A window shatters. Ominous music blares. A white teenager takes shelter in a closet as they frantically dial 911.
But nobody picks up. The 911 operator’s desk is unoccupied. A hold message tells the teen not to hang up and that “an operator will be with you shortly.” It’s too late. A shadow descends over the panicked teen as they lower the phone from their face.
“Why is Winnipeg 911 not fully staffed?” a voice intones. “Ask Mayor Bowman. When you dial 911, Every. Second. Counts.”
The 30-second attack ad – which aired on local television stations in the lead-up to the 2018 Winnipeg municipal election – was produced by the Winnipeg Police Association (WPA), the union that represents more than 1,400 police officers and 450 civilian support staff in the Winnipeg Police Service (WPS).
Despite the police force receiving increases to its budget in previous years, WPA president Maurice Sabourin claimed the graphic ad was necessary due to “inadequate police budgets” and to “bring attention to the problem with public safety in Winnipeg.” Sabourin explicitly called for funding cuts to public transit and active transportation in order to increase the police budget.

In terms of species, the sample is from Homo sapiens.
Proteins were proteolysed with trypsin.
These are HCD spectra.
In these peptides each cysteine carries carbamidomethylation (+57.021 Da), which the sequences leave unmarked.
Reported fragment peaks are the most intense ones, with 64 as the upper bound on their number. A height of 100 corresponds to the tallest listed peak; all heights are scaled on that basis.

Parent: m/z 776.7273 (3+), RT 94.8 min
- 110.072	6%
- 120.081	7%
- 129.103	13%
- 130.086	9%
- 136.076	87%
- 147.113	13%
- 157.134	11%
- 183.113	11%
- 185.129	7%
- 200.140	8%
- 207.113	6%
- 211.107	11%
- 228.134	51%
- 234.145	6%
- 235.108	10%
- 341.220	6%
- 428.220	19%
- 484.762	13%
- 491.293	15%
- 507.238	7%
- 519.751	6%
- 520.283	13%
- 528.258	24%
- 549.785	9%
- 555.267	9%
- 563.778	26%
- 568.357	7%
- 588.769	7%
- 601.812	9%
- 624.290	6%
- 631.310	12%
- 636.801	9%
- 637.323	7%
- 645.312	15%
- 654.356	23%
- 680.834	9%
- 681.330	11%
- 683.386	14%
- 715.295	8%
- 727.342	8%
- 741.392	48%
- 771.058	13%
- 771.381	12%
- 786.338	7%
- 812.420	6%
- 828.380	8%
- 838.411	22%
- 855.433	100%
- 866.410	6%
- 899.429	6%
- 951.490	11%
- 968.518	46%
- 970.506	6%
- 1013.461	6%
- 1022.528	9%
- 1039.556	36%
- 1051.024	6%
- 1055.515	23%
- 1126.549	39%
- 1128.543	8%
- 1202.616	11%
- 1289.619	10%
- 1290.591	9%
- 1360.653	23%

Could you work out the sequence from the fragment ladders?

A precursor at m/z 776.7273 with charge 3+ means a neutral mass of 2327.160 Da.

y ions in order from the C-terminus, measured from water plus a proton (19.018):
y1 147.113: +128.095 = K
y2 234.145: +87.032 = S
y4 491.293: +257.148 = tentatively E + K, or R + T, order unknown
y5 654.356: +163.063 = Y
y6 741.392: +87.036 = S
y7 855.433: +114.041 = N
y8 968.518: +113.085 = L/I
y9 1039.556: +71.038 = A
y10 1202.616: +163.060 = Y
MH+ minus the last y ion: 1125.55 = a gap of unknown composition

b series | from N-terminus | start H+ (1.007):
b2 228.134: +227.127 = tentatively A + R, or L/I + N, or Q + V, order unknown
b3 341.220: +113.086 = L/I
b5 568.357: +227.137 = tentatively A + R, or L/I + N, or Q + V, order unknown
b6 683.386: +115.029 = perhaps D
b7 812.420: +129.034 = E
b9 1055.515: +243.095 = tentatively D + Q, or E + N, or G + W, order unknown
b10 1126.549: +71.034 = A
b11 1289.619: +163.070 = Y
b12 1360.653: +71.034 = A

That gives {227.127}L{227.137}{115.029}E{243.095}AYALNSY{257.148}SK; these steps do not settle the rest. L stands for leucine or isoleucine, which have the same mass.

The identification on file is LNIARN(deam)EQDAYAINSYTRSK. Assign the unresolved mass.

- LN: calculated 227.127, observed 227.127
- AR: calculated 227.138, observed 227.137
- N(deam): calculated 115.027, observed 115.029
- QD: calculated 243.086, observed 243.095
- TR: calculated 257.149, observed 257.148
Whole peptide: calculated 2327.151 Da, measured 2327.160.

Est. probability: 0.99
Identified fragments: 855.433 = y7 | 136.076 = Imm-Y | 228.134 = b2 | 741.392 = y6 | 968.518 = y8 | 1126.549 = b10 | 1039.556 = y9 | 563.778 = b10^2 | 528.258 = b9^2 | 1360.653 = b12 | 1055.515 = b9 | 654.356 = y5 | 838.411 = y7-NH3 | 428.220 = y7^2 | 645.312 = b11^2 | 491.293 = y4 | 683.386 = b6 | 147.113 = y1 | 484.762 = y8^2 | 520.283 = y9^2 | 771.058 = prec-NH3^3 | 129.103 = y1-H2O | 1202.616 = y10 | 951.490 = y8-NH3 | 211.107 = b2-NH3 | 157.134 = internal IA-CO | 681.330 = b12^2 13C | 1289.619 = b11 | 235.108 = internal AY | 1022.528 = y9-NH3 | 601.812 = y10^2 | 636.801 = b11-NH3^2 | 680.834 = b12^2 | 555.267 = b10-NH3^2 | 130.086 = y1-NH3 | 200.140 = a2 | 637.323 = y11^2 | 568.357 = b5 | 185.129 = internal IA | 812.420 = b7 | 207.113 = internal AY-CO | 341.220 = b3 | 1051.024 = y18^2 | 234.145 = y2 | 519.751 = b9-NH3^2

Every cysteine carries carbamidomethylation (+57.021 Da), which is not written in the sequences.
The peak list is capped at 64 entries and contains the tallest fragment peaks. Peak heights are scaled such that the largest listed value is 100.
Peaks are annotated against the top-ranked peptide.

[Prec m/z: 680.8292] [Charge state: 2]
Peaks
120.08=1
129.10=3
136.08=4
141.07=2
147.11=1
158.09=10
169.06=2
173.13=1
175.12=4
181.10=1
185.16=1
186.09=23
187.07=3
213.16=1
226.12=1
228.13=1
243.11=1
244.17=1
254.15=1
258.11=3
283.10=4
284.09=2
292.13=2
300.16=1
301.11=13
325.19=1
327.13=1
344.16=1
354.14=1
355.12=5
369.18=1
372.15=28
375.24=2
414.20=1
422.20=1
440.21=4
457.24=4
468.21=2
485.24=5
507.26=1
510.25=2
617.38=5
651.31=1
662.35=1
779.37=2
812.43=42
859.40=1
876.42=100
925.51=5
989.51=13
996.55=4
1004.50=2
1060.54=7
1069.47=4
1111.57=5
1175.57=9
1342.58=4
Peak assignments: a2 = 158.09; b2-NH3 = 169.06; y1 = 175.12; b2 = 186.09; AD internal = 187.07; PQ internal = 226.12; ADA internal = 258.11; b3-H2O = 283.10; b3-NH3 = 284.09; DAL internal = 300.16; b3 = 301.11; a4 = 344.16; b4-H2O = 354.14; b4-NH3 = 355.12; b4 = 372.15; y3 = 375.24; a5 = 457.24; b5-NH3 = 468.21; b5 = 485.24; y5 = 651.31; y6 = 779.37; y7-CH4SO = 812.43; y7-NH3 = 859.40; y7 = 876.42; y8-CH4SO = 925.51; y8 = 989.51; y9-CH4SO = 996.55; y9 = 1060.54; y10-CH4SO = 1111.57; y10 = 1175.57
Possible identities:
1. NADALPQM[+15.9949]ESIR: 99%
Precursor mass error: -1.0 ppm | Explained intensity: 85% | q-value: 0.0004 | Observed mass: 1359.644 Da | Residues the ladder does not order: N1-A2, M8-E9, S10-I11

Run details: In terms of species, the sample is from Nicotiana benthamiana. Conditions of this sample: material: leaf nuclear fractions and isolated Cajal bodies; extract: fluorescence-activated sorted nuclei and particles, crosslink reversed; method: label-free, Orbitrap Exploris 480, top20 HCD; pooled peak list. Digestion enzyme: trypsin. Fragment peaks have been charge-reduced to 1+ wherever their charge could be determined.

But the intended message was clear: give more funding to the police or Winnipeggers will die.
The attack ad was swiftly condemned by Mayor Brian Bowman, who called it “fear-mongering,” while WPS Chief Danny Smyth said that police couldn’t find any specific example in the 911 logs of the situation depicted in the video.
But the intended message was clear: give more funding to the police or Winnipeggers will die.
The actual history of the WPA itself tells a very different story. Over the last several decades, the police union has offered unrelenting defence to cops who themselves kill, assault, and harm people. The victims of this violence are often Indigenous. It’s through the suppression of these stories that police unions continue to control definitions of public safety.
“Police unions are a kind of dangerous political animal because they are only concerned about themselves and they have this kind of parasitic solidarity that isn’t actually a solidarity that extends to other workers,” says Kevin Walby, associate professor of criminal justice at the University of Winnipeg, in an interview with Briarpatch. “They’re only interested in consuming the public purse as much as they can. It manifests itself in all these kinds of aggressive ways.”